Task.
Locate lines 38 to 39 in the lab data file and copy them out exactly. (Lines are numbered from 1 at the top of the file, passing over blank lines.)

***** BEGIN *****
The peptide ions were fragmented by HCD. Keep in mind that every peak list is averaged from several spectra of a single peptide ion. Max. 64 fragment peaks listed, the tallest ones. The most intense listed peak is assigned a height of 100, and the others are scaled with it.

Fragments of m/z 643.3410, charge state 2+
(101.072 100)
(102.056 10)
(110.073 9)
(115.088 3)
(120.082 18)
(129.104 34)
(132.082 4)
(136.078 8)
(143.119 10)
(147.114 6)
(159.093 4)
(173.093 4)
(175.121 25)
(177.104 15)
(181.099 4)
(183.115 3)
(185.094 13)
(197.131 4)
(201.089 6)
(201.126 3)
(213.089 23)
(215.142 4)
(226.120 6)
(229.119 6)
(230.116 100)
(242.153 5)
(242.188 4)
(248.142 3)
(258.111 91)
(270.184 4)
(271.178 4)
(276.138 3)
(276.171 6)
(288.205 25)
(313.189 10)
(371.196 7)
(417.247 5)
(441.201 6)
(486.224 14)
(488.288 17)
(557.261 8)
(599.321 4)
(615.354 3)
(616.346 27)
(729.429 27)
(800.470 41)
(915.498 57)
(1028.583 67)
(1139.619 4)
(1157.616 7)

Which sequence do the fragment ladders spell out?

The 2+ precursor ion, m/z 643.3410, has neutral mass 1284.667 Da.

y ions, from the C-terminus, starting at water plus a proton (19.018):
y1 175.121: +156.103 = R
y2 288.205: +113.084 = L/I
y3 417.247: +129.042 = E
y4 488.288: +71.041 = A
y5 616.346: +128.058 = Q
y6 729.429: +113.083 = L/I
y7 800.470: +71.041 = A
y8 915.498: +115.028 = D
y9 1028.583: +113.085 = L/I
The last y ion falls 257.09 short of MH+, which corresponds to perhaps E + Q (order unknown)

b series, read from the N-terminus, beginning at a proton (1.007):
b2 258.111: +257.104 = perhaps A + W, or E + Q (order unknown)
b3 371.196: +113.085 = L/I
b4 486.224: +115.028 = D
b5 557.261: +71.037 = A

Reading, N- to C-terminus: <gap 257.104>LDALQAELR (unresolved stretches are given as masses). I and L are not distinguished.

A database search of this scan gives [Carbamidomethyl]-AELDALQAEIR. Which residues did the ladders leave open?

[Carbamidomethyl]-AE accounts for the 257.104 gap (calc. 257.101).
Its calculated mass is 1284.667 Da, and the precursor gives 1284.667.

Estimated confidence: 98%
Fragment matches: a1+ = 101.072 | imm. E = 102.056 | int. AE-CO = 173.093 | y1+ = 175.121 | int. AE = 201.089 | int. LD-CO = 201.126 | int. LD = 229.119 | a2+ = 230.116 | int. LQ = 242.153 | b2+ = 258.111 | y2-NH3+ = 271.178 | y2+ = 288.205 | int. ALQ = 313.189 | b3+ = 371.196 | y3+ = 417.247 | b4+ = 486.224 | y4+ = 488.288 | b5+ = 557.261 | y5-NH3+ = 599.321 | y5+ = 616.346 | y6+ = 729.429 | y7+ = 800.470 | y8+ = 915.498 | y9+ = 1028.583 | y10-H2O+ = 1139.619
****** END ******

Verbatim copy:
(371.196 7)
(417.247 5)